On 13 January 2014 the White House press office issued this press release (my emphasis):
Remarks by President Obama and President Rajoy of Spain After Bilateral Meeting
PRESIDENT OBAMA: Let me say it’s a great pleasure to welcome my friend, Prime Minister Rajoy, to the Oval Office … I should note that the World Cup is coming up. Spain is the defending titleholder, but the United States is rapidly improving -- (laughter) -- and so perhaps if the Prime Minister has some advice for us in terms of how we can win a title at some point, it would be most welcoming.
But thank you so much for the visit.
PRESIDENT RAJOY: (As interpreted.) Good afternoon. I will be giving you that advice so that you can come in second at the World Cup, and I’m sure you will understand why. (Laughter.)
Obama’s speech is correct and the titling is wrong; Rajoy is the Spanish prime minister. So where has this confusion come from?
The head of the Spanish government has the title in Spanish of presidente del gobierno, which can be translated as president of the government. He presides over meetings of the government, and the Spanish gobierno corresponds to the British cabinet (the British government includes a number of junior ministers who are not in the cabinet). It is the committee of about 20 ministers who have the highest executive authority in the country and are members of, and are responsible to, the country’s parliament as is usual in the European system. His constitutional position corresponds exactly to that of David Cameron as the British prime minister or that of Angela Merkel in Germany, where this position is called Kanzler (chancellor).
The problem arises from the Spanish word presidente, which does of course mean president in English in the sense of a head of state of a republic, both as an executive president like US Barack Obama and as a figurehead president like President Joachim Gauck of Germany. However, it also corresponds to the English chairman. The presidente of a chess club or of a residents’ association would be called in English the chairman, or increasingly the chair, of that organisation. So, far from, being the Spanish president Mariano Rajoy is, I would say as a literal translation, the chairman of the Spanish cabinet, although the website of his own office calls him the President of the Government of Spain. Certain confusion is understandable but the White House should be able to get it right. Rajoy is clearly not the president of the country; Spain does after all have a king as head of state.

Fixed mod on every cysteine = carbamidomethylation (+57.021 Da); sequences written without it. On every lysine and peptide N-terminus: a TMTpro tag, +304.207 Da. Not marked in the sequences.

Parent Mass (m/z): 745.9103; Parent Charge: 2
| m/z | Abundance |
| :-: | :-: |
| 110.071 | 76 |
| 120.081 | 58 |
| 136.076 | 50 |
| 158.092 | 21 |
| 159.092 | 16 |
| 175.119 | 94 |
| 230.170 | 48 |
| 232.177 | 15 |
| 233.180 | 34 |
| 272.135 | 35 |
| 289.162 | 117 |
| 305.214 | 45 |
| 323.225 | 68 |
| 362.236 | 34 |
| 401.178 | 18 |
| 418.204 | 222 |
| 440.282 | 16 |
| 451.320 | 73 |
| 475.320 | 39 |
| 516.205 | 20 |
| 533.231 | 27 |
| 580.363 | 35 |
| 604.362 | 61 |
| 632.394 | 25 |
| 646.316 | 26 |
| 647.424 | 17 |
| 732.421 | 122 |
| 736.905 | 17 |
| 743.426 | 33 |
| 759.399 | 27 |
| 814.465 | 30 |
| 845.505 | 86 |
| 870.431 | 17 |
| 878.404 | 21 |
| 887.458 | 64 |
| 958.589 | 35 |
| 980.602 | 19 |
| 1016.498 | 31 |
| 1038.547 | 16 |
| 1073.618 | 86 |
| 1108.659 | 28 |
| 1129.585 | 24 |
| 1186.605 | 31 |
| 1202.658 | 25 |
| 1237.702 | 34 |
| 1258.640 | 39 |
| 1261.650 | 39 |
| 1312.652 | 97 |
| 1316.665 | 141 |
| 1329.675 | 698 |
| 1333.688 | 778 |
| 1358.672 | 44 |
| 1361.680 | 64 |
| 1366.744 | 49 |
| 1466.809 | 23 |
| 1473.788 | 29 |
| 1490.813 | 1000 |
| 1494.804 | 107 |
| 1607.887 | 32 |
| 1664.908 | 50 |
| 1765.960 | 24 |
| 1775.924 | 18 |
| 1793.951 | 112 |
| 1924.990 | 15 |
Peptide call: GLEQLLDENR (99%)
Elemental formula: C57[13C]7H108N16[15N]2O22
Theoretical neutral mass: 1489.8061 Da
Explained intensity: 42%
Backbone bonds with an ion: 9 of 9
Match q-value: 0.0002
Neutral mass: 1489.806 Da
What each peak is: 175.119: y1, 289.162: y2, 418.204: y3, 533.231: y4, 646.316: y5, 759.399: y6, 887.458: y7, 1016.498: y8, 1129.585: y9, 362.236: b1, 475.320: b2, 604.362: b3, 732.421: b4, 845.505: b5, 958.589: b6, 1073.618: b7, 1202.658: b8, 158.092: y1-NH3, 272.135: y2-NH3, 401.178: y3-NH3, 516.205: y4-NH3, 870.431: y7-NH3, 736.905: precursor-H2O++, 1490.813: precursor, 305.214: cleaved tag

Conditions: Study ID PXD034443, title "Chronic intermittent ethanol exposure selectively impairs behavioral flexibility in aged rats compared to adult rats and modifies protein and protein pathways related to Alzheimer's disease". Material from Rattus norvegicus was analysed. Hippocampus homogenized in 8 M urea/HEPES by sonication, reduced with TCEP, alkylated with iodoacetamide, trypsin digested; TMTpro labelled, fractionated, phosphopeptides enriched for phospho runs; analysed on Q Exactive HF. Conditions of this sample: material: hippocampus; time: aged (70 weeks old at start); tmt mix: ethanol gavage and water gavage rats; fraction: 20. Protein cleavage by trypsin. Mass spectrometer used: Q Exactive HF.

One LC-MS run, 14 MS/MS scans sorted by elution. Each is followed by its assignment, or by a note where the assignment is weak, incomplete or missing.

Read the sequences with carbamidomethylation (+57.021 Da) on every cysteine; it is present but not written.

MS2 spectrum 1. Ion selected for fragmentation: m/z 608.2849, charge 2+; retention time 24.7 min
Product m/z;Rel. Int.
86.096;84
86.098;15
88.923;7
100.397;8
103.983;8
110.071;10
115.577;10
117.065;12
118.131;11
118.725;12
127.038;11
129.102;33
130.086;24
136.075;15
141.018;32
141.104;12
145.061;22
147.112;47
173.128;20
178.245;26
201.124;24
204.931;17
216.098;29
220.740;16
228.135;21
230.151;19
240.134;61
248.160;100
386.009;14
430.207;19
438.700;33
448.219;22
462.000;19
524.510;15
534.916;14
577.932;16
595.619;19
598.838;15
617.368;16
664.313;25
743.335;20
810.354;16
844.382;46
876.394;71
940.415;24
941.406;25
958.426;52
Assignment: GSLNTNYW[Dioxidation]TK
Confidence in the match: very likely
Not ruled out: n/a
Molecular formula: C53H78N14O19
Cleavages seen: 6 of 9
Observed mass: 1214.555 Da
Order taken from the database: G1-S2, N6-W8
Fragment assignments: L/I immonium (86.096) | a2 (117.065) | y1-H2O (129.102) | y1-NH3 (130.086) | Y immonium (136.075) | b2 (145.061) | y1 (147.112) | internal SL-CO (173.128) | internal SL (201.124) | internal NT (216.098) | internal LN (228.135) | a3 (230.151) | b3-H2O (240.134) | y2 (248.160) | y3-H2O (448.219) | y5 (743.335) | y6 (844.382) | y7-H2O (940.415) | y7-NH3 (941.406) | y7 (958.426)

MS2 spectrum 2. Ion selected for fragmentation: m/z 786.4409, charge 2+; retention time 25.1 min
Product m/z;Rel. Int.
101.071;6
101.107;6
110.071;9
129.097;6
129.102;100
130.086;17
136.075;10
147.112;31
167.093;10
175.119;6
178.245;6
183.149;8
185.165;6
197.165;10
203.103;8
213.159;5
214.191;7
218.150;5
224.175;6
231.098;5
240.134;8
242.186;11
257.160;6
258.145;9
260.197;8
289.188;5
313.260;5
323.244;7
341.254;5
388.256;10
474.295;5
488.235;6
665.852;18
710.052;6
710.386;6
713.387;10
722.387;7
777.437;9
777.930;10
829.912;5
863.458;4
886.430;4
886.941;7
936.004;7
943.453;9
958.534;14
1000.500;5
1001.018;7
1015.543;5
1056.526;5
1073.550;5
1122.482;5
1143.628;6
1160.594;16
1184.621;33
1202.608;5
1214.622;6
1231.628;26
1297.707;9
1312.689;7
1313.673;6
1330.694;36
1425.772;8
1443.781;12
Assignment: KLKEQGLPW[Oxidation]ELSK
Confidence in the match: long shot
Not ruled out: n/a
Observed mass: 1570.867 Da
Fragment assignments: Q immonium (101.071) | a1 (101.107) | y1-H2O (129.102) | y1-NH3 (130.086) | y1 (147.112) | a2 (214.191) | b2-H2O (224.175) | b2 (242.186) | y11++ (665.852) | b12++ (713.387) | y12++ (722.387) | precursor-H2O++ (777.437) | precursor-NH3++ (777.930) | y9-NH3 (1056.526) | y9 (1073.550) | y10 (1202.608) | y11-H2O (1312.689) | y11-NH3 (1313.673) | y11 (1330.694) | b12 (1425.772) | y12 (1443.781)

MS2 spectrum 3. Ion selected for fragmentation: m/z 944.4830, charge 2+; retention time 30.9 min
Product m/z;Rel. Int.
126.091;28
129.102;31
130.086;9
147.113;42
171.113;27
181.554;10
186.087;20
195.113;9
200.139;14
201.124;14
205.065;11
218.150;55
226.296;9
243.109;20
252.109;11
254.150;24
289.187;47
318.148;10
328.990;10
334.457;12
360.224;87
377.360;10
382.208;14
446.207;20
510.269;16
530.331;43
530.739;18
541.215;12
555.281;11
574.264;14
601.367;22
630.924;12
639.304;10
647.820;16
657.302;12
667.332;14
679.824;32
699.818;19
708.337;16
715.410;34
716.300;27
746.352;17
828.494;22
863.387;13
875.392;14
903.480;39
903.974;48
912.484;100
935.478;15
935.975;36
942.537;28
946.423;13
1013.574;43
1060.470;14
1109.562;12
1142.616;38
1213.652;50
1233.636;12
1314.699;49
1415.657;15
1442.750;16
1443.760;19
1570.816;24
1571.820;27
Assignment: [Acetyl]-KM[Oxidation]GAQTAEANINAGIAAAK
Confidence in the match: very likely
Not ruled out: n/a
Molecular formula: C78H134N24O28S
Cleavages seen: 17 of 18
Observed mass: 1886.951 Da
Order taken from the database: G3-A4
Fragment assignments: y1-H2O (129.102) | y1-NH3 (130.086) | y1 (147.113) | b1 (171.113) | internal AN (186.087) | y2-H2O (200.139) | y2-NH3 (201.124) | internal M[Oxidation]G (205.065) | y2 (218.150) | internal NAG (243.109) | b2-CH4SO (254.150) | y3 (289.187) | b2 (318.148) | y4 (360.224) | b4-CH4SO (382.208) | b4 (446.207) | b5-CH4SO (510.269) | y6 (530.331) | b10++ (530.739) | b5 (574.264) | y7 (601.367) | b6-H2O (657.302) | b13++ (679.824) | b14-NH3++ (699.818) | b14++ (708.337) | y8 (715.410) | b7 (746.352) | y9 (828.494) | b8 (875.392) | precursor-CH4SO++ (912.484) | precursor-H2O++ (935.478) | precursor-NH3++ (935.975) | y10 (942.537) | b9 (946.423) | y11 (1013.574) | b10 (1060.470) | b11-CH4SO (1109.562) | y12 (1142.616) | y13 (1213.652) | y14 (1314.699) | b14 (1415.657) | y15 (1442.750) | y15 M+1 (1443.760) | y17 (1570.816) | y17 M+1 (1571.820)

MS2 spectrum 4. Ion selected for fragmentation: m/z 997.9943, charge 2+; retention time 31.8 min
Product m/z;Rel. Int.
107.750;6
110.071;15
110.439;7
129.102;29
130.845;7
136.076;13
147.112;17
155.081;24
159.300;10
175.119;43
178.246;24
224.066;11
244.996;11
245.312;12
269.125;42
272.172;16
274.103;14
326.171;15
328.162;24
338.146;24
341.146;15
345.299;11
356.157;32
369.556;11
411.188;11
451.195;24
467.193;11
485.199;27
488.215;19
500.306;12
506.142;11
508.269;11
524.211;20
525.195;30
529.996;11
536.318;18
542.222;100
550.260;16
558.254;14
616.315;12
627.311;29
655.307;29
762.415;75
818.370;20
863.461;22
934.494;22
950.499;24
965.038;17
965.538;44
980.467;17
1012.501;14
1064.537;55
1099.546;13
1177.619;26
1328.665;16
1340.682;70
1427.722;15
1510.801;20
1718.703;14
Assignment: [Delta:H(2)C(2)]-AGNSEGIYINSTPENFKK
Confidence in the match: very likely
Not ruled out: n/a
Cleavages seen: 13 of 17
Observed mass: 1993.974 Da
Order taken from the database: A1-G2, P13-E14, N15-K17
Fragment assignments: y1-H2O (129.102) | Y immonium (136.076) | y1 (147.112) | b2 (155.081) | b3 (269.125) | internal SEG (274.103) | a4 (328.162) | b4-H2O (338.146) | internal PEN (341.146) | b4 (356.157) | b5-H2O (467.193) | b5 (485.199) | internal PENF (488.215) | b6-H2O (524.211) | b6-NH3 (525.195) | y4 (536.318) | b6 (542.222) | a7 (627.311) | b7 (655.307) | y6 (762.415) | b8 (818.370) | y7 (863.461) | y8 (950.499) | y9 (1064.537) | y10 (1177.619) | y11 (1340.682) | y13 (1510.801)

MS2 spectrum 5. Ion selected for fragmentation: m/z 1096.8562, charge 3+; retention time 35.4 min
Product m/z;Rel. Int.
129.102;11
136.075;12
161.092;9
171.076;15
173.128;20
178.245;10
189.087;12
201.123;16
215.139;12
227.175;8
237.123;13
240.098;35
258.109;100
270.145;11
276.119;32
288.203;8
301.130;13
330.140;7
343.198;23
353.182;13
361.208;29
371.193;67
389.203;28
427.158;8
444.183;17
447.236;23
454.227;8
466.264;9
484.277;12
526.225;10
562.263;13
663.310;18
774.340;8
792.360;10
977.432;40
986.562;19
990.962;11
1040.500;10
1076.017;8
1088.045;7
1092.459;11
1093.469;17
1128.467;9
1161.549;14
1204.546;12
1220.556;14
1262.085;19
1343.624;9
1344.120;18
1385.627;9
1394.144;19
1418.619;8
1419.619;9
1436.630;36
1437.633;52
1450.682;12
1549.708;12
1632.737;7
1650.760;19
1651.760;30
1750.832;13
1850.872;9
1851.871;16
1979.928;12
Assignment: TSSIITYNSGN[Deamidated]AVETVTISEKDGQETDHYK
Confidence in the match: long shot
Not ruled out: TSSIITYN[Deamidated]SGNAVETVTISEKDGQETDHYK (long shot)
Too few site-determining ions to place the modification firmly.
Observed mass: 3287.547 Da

In Catalonia, however, there is a more complex situation. Artur Mas is in Catalan the President de la Generalitat. In fact, his position is similar to that of any prime minister. He is a member of the Catalan parliament and is responsible to it, and he chairs meetings of the Catalan govern, which like the Spanish gobierno is the committee of ministers, i.e. the cabinet. The linguistic problem arises because the Generalitat is more than just the cabinet or government; the name refers to all the public authority under the Catalan government, what would be called the state apparatus in a sovereign state. Normally, that doesn’t matter (government is often used in Britain to describe what is really the state) but in translating Mas’s title there is a problem: although his constitutional position is equivalent to any prime minister, his title refers to the Generalitat, which is more than just the cabinet or government. The Catalan government refers to him in English as the President of the Generalitat. Nevertheless, his constitutional position is clearly that of prime minister and, as it seems paradoxical to have a president in the English sense of a word as the head of a level of government that is subordinate to the state, it would seem reasonable for a translator to use prime minister to describe the head of the Catalan government in English, or perhaps first minister, which is the title of the head of the Scottish government, or premier, which is used for the heads of the governments in the states of Canada and Australia. I must say, however, that most English-language media follow the Catalan government’s style.
The president of the Spanish region of Catalonia (BBC)
Catalonia's president, Artur Mas; The Catalan president (BBC)
THE president of Spain’s powerful northeastern region of Catalonia (The Scotsman)
The president of the north-eastern Spanish region of Catalonia Artur Mas (Reuters)
Catalonia's president Artur Mas (picture caption); Catalan President, Artur Mas; Spain's prime minister (The Guardian)
regional President Artur Mas; Spanish Prime Minister Mariano Rajoy (Bloomberg)
However, there is
The First Minister of Catalonia, Artur Mas (The Spain Report)
Artur Mas, president of Catalonia's regional government (Wall Street Journal). This is in a picture caption. The body text has: The leader of the Catalonia region and Catalan leader Artur Mas.